Wet-transfer film gate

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A 35 mm optical printer with two projector heads, used in producing movie special effects and film restoration. Starting from the left, light is shining from the lamp house, then at A is the first projector's film gate, at B a lens that projects the film in A onto the second projector's wet gate C (note the white hoses for the liquid). At D is the lens of the camera, the camera's finder is at E and the adjustable shutter control at F. The heavy base G contains all the electronics needed for controlling the printer.

A wet-transfer film gate, or wet gate for short, is a film gate that is submerged in liquid, used for film restoration and archival scanning. Submerging the film in the gate in a liquid with a suitably matched refractive index reduces the effects of scratches on the film, by reducing the refractive effects which divert light that passes through the scratched part of the film. The liquid also acts to lift other forms of defect from the film.[1] Perchloroethylene, a hazardous substance with multiple health and safety risks, is commonly used as the liquid medium in wet gate systems,[2] requiring substantial precautions to be taken to ensure the safety of operators and to prevent pollution.[3]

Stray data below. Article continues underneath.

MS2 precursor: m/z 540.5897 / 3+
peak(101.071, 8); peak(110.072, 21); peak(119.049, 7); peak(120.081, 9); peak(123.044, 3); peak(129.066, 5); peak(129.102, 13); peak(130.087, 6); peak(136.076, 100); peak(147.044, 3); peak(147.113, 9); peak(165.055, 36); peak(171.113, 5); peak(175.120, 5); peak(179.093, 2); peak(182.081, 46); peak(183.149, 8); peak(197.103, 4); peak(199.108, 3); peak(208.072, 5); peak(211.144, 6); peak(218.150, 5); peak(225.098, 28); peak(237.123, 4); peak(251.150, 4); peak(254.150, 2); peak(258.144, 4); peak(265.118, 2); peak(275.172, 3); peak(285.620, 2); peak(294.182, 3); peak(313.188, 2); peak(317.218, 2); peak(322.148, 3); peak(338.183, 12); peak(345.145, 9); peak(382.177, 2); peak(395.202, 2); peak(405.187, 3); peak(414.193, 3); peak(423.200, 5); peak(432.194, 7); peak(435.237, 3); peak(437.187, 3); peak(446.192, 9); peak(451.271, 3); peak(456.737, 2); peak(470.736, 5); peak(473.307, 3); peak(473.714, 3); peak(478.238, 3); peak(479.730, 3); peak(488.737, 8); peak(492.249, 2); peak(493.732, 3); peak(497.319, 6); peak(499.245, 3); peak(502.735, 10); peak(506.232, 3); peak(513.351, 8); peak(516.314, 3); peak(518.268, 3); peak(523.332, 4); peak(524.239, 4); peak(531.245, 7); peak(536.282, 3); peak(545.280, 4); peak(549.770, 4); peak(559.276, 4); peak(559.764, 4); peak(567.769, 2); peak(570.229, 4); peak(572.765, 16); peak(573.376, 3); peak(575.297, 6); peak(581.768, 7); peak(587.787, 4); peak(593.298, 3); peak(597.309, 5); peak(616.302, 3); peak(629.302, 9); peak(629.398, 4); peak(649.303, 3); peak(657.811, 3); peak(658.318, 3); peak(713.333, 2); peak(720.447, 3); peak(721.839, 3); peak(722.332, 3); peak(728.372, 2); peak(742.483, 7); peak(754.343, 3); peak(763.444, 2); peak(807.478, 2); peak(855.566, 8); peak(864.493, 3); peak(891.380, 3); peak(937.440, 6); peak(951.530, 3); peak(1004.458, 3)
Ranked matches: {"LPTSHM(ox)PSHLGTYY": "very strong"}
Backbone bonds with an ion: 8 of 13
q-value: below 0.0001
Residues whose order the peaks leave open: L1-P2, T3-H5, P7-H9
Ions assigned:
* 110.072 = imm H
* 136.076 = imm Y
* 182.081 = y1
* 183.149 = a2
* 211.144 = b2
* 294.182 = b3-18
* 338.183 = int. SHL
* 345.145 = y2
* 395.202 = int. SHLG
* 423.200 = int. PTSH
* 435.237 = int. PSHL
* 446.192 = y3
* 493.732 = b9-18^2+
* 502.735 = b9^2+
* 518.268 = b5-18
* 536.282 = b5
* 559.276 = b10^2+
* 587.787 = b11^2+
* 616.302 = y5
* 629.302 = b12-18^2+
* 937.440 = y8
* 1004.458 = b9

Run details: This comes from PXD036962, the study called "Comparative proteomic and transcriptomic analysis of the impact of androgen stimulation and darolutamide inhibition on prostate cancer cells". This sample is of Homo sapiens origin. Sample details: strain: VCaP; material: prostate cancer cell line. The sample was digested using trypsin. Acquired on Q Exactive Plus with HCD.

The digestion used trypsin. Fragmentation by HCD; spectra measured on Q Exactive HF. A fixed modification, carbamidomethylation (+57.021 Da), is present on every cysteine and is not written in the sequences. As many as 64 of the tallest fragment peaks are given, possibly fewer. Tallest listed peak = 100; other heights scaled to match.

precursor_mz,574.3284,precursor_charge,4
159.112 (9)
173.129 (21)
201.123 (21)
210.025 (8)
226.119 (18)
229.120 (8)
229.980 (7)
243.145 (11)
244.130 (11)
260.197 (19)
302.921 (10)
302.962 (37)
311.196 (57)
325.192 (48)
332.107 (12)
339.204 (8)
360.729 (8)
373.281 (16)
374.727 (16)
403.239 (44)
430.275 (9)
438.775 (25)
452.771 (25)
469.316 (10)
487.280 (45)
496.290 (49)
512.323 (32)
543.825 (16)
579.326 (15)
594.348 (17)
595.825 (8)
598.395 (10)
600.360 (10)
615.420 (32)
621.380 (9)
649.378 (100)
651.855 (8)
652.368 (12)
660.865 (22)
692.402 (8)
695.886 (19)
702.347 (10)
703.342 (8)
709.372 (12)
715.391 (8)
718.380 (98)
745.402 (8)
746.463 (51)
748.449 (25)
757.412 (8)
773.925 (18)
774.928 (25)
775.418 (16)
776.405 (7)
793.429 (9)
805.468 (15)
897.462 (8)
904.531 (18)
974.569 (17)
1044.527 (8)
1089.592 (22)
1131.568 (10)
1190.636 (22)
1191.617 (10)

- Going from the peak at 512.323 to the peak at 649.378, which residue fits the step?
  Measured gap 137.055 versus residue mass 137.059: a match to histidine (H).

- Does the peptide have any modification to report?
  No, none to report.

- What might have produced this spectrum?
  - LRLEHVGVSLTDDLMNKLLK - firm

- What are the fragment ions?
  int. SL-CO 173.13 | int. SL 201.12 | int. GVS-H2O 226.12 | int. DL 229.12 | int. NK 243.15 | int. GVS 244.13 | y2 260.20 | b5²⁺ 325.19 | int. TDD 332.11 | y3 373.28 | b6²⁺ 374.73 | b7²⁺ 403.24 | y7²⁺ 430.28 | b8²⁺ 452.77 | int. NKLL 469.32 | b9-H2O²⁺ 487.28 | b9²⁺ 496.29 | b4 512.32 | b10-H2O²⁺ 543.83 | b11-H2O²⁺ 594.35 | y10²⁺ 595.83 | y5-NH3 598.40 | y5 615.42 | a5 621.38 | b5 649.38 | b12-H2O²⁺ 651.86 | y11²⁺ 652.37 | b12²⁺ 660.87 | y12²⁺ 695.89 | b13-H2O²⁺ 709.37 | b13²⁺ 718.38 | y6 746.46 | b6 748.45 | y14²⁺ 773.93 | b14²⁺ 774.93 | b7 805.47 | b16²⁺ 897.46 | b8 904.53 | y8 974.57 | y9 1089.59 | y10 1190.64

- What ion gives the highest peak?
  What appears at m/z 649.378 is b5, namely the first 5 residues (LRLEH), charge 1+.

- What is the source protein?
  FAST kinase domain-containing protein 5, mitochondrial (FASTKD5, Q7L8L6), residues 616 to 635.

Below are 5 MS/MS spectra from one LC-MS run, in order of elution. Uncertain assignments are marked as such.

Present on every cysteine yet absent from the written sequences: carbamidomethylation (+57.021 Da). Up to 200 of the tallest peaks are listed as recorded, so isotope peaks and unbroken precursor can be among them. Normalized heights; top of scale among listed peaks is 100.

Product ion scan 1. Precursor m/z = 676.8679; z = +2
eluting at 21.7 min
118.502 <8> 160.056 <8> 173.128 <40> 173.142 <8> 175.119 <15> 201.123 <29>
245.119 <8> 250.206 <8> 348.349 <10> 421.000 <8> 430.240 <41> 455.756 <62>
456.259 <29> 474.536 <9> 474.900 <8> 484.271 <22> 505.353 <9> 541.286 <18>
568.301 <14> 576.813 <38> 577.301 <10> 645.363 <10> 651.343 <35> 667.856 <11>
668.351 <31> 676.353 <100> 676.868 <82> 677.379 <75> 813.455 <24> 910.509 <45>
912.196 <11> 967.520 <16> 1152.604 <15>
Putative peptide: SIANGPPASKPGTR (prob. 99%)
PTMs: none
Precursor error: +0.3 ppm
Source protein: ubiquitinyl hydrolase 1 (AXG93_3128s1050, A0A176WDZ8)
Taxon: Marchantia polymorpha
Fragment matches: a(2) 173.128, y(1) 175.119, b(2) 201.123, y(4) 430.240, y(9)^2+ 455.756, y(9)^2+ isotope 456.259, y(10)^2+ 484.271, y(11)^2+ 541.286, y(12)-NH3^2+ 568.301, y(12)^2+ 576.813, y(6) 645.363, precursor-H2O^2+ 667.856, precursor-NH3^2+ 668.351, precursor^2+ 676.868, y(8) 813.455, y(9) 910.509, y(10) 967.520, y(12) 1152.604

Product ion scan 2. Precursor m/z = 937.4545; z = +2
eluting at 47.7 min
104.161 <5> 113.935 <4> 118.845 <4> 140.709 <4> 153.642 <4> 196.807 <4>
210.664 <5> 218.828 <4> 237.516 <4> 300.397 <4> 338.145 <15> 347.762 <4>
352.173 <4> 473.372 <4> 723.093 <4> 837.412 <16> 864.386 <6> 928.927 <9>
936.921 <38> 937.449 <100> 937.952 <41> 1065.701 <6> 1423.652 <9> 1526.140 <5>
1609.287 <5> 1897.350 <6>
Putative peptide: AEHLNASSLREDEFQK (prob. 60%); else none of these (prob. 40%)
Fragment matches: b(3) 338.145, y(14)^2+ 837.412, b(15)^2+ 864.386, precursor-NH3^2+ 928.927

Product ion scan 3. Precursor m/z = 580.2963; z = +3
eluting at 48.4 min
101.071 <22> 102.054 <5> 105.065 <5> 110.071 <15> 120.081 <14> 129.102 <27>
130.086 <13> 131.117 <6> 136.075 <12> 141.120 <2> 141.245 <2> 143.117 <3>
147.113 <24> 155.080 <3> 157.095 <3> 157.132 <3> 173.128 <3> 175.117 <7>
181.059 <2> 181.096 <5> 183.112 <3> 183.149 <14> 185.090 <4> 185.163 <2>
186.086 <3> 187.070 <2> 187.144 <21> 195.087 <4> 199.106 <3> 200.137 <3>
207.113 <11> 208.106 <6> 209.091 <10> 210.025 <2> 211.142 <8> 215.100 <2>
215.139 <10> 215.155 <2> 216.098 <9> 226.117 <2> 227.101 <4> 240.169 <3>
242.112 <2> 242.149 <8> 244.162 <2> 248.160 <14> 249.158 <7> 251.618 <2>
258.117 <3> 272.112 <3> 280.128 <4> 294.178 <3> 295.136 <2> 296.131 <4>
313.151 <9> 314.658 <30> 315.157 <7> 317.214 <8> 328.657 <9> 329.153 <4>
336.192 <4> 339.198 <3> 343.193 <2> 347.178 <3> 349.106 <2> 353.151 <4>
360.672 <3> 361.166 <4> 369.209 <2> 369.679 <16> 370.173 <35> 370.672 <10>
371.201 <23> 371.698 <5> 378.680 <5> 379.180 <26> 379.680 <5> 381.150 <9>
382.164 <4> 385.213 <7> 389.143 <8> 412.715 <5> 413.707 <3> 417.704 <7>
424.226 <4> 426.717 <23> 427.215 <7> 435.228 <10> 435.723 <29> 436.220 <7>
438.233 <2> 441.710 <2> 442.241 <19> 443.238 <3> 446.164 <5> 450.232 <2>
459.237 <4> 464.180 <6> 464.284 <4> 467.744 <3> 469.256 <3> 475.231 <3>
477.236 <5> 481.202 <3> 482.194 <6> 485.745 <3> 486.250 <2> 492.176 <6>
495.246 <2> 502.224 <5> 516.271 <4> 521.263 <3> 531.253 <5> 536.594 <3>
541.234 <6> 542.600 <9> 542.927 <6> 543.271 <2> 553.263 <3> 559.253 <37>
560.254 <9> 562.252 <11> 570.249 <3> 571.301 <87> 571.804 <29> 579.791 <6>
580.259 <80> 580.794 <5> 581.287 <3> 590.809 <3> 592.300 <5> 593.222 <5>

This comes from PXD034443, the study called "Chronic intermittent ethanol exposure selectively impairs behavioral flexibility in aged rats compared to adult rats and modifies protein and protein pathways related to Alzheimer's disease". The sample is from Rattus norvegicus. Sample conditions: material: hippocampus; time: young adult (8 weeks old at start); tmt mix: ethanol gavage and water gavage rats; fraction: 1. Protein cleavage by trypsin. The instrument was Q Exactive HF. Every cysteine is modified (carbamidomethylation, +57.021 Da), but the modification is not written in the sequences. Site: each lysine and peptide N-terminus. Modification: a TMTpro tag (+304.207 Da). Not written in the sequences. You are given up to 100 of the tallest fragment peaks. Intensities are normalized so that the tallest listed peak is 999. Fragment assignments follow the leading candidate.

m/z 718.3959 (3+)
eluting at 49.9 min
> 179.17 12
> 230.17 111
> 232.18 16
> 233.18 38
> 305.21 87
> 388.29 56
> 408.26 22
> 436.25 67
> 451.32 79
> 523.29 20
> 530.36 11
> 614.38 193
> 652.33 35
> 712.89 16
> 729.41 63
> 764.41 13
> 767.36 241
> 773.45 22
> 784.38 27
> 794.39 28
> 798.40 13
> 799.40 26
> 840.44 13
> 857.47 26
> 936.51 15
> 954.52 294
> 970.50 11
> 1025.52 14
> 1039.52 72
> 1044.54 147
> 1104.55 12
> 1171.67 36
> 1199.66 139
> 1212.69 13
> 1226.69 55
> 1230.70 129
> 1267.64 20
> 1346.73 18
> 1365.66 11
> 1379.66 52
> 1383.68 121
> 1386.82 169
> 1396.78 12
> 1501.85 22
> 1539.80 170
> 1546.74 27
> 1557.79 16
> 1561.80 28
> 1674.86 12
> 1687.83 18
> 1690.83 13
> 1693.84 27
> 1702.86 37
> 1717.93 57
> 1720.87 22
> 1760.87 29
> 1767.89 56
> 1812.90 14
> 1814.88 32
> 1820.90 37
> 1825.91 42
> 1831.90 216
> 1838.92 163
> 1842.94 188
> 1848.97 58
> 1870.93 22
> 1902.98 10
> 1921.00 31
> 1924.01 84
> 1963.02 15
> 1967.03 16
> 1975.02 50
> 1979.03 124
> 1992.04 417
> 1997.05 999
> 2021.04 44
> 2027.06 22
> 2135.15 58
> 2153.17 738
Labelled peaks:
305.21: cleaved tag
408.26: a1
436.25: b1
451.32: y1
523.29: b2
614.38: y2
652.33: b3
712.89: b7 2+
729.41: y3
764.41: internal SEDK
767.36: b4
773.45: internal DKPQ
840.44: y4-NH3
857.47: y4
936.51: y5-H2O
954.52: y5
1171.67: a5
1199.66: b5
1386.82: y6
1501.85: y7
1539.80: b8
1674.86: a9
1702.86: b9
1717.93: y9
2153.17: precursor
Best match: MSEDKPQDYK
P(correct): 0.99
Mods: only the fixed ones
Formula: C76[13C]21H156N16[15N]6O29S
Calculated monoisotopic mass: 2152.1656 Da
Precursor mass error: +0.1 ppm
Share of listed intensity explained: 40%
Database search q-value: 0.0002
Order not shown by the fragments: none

Wet gate transfer is often preceded by other forms of film cleaning, such as the use of ultrasonic film cleaners.


  1. ^ "ARRI Presents Wet Gate for 16mm Scanning". ARRI. Archived from the original on June 7, 2014. Retrieved 2014-06-02.
  2. ^ Douglas Bankston. "Wetgate Scanning by Imagica". American Society of Cinematographers. Retrieved 2014-06-02.
  3. ^ "Use of Perchloroethylene in Motion Picture Wet-Gate Printing" (PDF). Kodak. Retrieved 2016-02-20.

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